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Rights Groups Protest Israeli Arrests of African Migrants

  • Scott Bobb

South Sudanese refugees are held at a detention center south of Tel Aviv, Israel, June 11, 2012.

South Sudanese refugees are held at a detention center south of Tel Aviv, Israel, June 11, 2012.

JERUSALEM - Israeli security officials have arrested 62 African migrants in the past two days as part of a new operation to deport illegal aliens. Human rights activists are protesting, saying the government should first determine their asylum status.

The migrants are mostly from South Sudan.

A local representative of Human Rights Watch, Bill Van Esveld, said the move points to an alarming trend by the Israeli government.

"Arrests should only be used as a last resort. Israel has basically an ad-hoc and very disorganized immigration system. It doesn't really have much of a policy when it comes to anyone who is not Jewish," Van Esveld said.

He notes that the government has been increasingly concerned over growing numbers of immigrants, primarily from Africa, who are slipping across the 240-kilometer-long border with Egypt.

The Israeli parliament passed a law this year allowing the government to detain any person who sneaks into the country.

Van Esveld says arrests began after the government announced it would begin enforcing the law.

"The problem with this measure is that it allows for the potential indefinite detention of asylum seekers who are crossing the Egyptian border with Israel irregularly. And the problem there is that this flies in the face of Israel's obligations under the Refugee Convention," Van Esveld

Van Esveld says the Israeli government has a duty to determine whether any refugee will face persecution if returned home. But he says the government makes the process difficult and approves asylum in less than one percent of the cases.

The Office of the U.N. High Commissioner for Refugees says about 60,000 Africans have entered Israel in the past seven years. Eighty-five percent are Eritrean or northern Sudanese. Most say they fear persecution in their home countries.

The Israeli government believes that most are seeking work. The migrants' Israeli supporters say that is not necessarily true and the government should investigate each case individually.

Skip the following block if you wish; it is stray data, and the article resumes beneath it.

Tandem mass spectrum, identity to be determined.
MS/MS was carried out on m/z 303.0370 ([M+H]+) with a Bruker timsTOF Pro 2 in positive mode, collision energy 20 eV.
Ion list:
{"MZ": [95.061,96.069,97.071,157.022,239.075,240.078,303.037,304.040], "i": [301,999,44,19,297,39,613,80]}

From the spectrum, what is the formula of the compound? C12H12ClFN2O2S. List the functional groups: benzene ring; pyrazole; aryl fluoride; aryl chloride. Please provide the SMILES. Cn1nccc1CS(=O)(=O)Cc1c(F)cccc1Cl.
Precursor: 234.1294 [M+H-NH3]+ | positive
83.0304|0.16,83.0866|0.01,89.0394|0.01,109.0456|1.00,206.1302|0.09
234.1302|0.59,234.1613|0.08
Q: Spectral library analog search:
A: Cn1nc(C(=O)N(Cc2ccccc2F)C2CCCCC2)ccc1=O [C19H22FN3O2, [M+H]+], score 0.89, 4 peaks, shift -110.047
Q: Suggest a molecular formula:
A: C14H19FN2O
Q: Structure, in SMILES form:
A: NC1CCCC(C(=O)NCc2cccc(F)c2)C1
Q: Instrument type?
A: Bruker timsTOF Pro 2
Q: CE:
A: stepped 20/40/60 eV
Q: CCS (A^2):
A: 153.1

Analysts say the Israeli government is under increasing pressure because of recent attacks by extremist Israelis against African migrants whom they blame for rising crime rates - despite government figures to the contrary.

Israeli Interior Minister Eli Yishai said the government would begin enforcing the law against South Sudanese first.

A leader of the South Sudanese community in the Israeli border city of Eilat, Moses Gadia, said many South Sudanese had heard the deportations were about to begin and had prepared to leave voluntarily.

"All the community is going to register and they are waiting for when they are going to leave the country. We are surprised by why they are taking people to prison," Gadia said.

Migrants from other African countries have been detained, including from Nigeria, Ghana and Ivory Coast.

Hundreds of African migrants marched Sunday to the U.N. Refugee Agency offices in Tel Aviv, protesting against the mistreatment of refugees in Israel.

Human Rights Watch also criticized some Israeli politicians for inflammatory remarks about migrants. Prime Minister Benjamin Netanyahu has condemned the violence against them though he supports the deportation measures.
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